Archive for March, 2009
Like millions of Americans, I dread getting my quarterly 401k statement. Every time I open one I think, “I guess I won’t be retiring at 65.” And so it didn’t really come as a surprise when the Federal Reserve reported that household net worth plunged $11.2 trillion in 2008, a stunning 18 percent loss in one year. No wonder The New York Times says that “the most recent loss of wealth is staggering.”
So did this wealth actually disappear? Of course not. My house is still here. The companies in which my mutual funds own stock are still there. All that changed was this: The prices at which American asset owners can sell their assets fell by $11.2 trillion. But the prices that buyers have to pay for those assets also fell by $11.2 trillion. And that’s not necessarily a bad thing.
Consider housing. When hurricane Katrina demolished more than 275,000 homes, America was $80 billion poorer. In contrast, after the recent financial hurricane demolished the value of homes, there were 750,000 more homes in America. Current owners will get $2.1 trillion less when they sell and will have to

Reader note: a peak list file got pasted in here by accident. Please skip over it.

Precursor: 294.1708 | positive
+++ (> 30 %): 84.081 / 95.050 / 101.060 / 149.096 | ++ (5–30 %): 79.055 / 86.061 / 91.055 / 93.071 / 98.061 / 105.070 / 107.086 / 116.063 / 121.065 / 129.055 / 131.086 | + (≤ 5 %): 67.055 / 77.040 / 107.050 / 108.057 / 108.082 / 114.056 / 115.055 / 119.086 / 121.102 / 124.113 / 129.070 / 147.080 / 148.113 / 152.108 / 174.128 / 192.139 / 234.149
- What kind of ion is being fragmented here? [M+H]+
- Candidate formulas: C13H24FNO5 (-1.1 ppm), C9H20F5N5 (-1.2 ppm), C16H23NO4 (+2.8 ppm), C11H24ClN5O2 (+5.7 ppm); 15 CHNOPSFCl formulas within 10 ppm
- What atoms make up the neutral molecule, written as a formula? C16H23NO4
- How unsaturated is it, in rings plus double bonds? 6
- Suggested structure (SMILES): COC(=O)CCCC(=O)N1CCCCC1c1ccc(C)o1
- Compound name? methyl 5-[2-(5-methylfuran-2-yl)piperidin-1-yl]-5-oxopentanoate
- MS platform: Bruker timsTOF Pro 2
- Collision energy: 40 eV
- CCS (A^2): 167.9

Five countries—Singapore, Sweden, Luxembourg, Denmark, and South Korea—outperform the United States in international competitiveness and innovation, according to The Atlantic Century: Benchmarking EU & U.S. Innovation and Competitiveness released on February 24th by the Information Technology and Innovation Foundation (ITIF) and the European-American Business Council (EABC).
Several developing nations are lagging behind in the transition into globally competitive, innovative economies with India, Mexico, and Brazil the bottom three ranked countries of those analyzed, in reverse order. Although economic competitiveness is not a given for Europe with Cyprus and Greece finishing 4th and 5th from the bottom, respectively.
The unprecedented geographical freedom afforded to firms due to advanced transportation and communication technologies and the corresponding rise of global competition is well known. Less well known is which countries have taken advantage of these technologies and global opportunities and which have fallen behind.
The Atlantic Century assesses global competitiveness and innovation by ranking 36 countries along with the European Union and NAFTA region based on economic structure, policy and performance across 16 indicators. Although it is by no means an exhaustive study, the report shines a light on high-performing countries in diverse